Dangerous Minds

Dangerous Minds

I wrote and published the following article in our newsletter a few weeks back. Because it addresses an important issue (one that keeps coming up over and over and OVER again), I thought it prudent to post it here as well.

Hope you enjoy…

Sometimes, a little flawed thinking can be dangerous. To illustrate what I’m talking about, let me provide an overview of a discussion I had with a visitor who was commenting on my review of Dr. D’Adamo’s Eat Right 4 Your Type diet. In this diet Dr. D’Adamo argues it is your blood type that best determines how you should eat.

My argument against this diet is essentially this; the premise of this diet is not based on anything resembling scientific evidence, and plenty of credible, accredited professionals agree with me. Of course, because the diet focuses on the inclusion of whole nutritious foods, most people will experience some success on this diet. This, of course, does not validate the theory of “eating right for your blood type”, since success can be attributed simply to the replacing of bad food choices with good ones.

Anyhow, one visitor commented that the diet received plenty of positive reviews on Amazon.com, and really, what did it matter if the “Eat Right” theories are a bust, as long as the diet works for most people?

Or in other words, don’t the ends justify the means?

This is a good question.

After all, if people are making positive lifestyle changes, losing weight, getting active and improving their health overall, what’s the harm in believing in D’Adamo’s theories?

The problem is that many people will confuse “cause and effect”, attributing their success on the diet to some magical matching of their blood types to diet, and not because of the fact that they’ve lowered their caloric intake, and have replaced high-calorie nutritionally deficient foods with low calorie wholesome ones.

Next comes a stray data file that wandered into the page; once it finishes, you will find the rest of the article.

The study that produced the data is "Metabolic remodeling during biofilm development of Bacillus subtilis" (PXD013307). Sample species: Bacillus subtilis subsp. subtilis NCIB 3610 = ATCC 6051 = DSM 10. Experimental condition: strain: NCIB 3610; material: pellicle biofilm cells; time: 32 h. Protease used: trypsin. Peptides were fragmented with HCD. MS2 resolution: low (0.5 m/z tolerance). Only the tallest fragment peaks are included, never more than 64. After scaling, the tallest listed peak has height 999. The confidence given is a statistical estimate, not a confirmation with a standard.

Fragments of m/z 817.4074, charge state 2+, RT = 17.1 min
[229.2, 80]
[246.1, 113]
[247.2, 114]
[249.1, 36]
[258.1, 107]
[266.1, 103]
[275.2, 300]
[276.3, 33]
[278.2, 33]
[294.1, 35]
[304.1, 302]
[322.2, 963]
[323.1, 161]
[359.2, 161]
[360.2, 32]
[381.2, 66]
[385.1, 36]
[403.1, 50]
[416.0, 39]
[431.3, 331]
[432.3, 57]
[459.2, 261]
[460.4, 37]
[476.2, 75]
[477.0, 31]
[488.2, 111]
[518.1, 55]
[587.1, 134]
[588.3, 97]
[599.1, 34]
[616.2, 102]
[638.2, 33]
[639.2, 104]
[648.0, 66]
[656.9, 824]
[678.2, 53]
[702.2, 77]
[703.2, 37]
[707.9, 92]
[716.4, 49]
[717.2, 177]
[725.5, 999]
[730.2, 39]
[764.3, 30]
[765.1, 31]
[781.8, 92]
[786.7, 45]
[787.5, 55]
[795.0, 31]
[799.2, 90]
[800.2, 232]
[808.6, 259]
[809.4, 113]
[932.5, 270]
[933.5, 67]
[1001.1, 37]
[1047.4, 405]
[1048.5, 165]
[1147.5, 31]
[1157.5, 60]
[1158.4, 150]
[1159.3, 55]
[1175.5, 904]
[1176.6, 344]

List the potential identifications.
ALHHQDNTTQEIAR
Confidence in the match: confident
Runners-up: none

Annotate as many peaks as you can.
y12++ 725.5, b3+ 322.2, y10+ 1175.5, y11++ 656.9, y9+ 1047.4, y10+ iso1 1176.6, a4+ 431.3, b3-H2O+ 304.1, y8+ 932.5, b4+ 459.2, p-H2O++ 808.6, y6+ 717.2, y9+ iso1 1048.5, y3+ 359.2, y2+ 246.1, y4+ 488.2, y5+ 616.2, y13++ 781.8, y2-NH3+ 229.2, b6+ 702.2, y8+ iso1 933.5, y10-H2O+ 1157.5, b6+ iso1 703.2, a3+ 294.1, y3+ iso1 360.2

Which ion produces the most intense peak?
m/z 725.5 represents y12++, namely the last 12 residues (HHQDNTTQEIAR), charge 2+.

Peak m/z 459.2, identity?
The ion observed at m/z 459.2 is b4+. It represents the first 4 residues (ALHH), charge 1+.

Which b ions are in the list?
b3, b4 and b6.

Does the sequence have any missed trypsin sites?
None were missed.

And here’s the BIG problem…

This sort of thing encourages a belief in magic and pseudoscientific hokum while suspending critical thought. In the case of D’Adamo’s diet, it’s all pretty benign stuff. No one is going to get hurt “eating right for your blood type.”

But what if you were being asked to curtail conventional cancer treatment in favor of some “traditional” herbal concoction that has never been tested?

Here’s where a willingness to accept non-convention theories without question becomes dangerous.

And the more willing you are to accept unproven theories at face value, the more you risk being hoodwinked—and that extends beyond health care to financial advice (how many people have been bankrupted by shady investment advisors lately?) and essentially every aspect of life you care to discuss.

As a consumer, you should demand proof of any claim for any product. Why should you spend your hard earned dollars on advertised “benefits” that are not substantiated? It’s akin to paying for smoke and mirrors. Sometimes it’s fairly benign (as it is in this case) but sometimes it is not; when you curtail conventional cancer therapy for some herbal concoction or invest your life savings with your best friend’s brother in law because of the “amazing returns” he seems to be generating… in such cases, suspension of critical thought can be disastrous.     

And this is why the ends do NOT justify the means, and why you must be skeptical of everything you hear or read.

Author: Paul

Paul Crane is the founder of UltimateFatBurner.com. His passions include supplements, working out, motorcycles, guitars... and of course, his German Shepherd dogs.


  1. This is something that invariably drives me crazy, when it comes to evaluating health and fitness “information.”

    For example, often fitness/health “gurus” will issue dark warnings about “unsafe” food additives, and fulminate about the (unnamed) hazards of “treating your body as a toxic, chemical dump.”

    ‘Cept it’s mostly horses**t. Setting aside salt (which people also add to their own foods) the overwhelming majority of additives are pretty damn non-toxic, non-teratogenic and non-carcinogenic. The primary reason additve-laden food sucks, is because the additives replace the mouthfeel and characteristics of more nutritive food components. In other words, such foods are energy-dense and nutrient-poor.

    Truth is, there’s virtually no evidence that GRAS food additives are – in and of themselves – harmful. But these guys appear to be operating on a “scared striaight” model. Rather than just telling the honest, unglamorous truth, that you should eat veggies/fruits and minimally-processed foods because they’re more nutritious and contain disease-fighting elements (like phytonutrients) that highly processed foods don’t have, we have to get the conspiracy theory du jour.

    Is there merit in lying to people for their own good (intentionally, or because you don’t know better yourself)? In the short term, perhaps, but – as you point out, a failure to assess things realistically can get you into trouble.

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